This is a follow up to my previous blog entry on The Power Of Numbers. This time I'm dealing with what we accountants call "Solvency Ratios". This is even more relevant today because most of us trade under the relative security of a company structure, and the legislation requires us to ensure we are "solvent".
If not, and ignorance is no excuse, then we may no longer be protected under the corporate structure, and our personal assets may be up for grabs from hungry creditors.
There are a number of solvency ratios but they all have a common purpose – to measure business risk, specifically the risk attached to your ability to pay your debts in the absence of any cash flow. Investors are very interested in these ratios because they indicate the amount of debt your company can handle. By indicating the amount of investment equity you have in your company they tell whether it owns more than it owes.
The debt to equity ratio measures your net worth. If your debt to equity ratio is growing quickly it's an indication that you need to decrease your liabilities before taking on more debt.
Formula: total debt / owner's or stockholder's equity
Paying off debt or increasing the amount of earnings retained in the business (at least until after the balance sheet date) will improve the ratio. You might opt to defer paying some of your debts, cut back on inventory purchases or delay a major fixed asset purchase.
Shows you the percentage of your assets that are being financed by your creditors, that is, financed through debt as opposed to by the business.
Formula: total debt / total assets
Generally it's considered sensible to finance less than 50% of your assets by debt. A higher ratio could mean a problem meeting repayments if cash flow slows. You can reduce this ratio by paying off debt or by increasing the value of your assets – could you have more value tied up in inventory than you estimated for instance?
Shows how easily you can pay your fixed costs. Coverage of fixed costs is also sometimes called 'times fixed charges earned'.
Formula: (net income before taxes + fixed costs) / fixed costs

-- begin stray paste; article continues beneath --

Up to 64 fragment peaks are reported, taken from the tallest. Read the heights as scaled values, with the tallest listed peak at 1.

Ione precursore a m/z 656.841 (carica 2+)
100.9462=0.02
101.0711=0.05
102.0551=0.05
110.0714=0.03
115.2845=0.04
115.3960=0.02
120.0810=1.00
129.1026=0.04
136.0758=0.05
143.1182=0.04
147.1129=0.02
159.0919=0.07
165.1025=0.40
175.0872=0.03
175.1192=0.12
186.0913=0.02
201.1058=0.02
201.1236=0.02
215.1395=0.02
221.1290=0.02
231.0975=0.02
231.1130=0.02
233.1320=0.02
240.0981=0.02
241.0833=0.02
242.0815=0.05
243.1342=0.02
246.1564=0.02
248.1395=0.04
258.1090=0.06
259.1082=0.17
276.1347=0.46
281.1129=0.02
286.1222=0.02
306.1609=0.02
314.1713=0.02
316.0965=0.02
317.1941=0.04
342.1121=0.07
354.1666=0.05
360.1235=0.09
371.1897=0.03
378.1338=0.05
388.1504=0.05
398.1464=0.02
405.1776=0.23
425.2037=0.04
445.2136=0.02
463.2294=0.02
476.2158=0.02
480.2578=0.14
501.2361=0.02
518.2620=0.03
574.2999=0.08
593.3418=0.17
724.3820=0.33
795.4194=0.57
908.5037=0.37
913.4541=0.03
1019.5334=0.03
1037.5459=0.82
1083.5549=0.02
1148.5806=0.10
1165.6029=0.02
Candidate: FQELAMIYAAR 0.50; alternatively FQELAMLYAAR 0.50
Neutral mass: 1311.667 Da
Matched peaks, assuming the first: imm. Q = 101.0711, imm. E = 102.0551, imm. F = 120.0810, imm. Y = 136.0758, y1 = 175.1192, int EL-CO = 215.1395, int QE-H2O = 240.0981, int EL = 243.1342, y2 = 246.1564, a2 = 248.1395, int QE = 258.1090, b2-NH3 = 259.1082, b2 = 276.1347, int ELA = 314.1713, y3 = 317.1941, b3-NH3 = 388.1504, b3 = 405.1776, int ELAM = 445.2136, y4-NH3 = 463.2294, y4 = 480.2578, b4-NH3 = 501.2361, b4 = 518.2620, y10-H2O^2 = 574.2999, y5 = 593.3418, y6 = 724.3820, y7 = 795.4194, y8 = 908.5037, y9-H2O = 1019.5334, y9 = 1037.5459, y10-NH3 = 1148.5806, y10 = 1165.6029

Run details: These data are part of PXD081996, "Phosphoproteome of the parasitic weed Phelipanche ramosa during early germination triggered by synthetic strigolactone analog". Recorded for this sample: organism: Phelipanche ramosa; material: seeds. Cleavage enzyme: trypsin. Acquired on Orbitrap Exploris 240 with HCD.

Fixed costs are costs that remain pretty much the same even when sales increase or decrease (such as rent on premises). If you cannot cover your fixed costs as they come due your business is in serious jeopardy so the higher the number the better. Many working capital loan agreements specify that you must maintain this ratio at a certain level as an assurance that you continue to have the wherewithal to make repayments.
Represents how many times the net income generated by your business, without considering interest and taxes, covers the total interest charge on it. It is also referred to as 'number of times interest earned'.
Formula: net income before interest and taxes / interest expense
It is similar to the Coverage Of Fixed Costs ratio but narrower in focus – it relates to just the interest portion of your debt liability. It shows by how many times your interest obligations are covered by your earnings from operations. The higher the ratio, the better your ability to meet interest payments.
Debt and equity are two key elements of your financial statement and lenders or investors often use the relationship between them to evaluate their risk in providing funds. In general, the lower a company's reliance on debt to finance its assets, the less risky the company. By checking these ratios you can assess your level of debt overall and in relation to a number of specific obligations and decide whether it is at an appropriate level or if you are at risk and need to address the situation.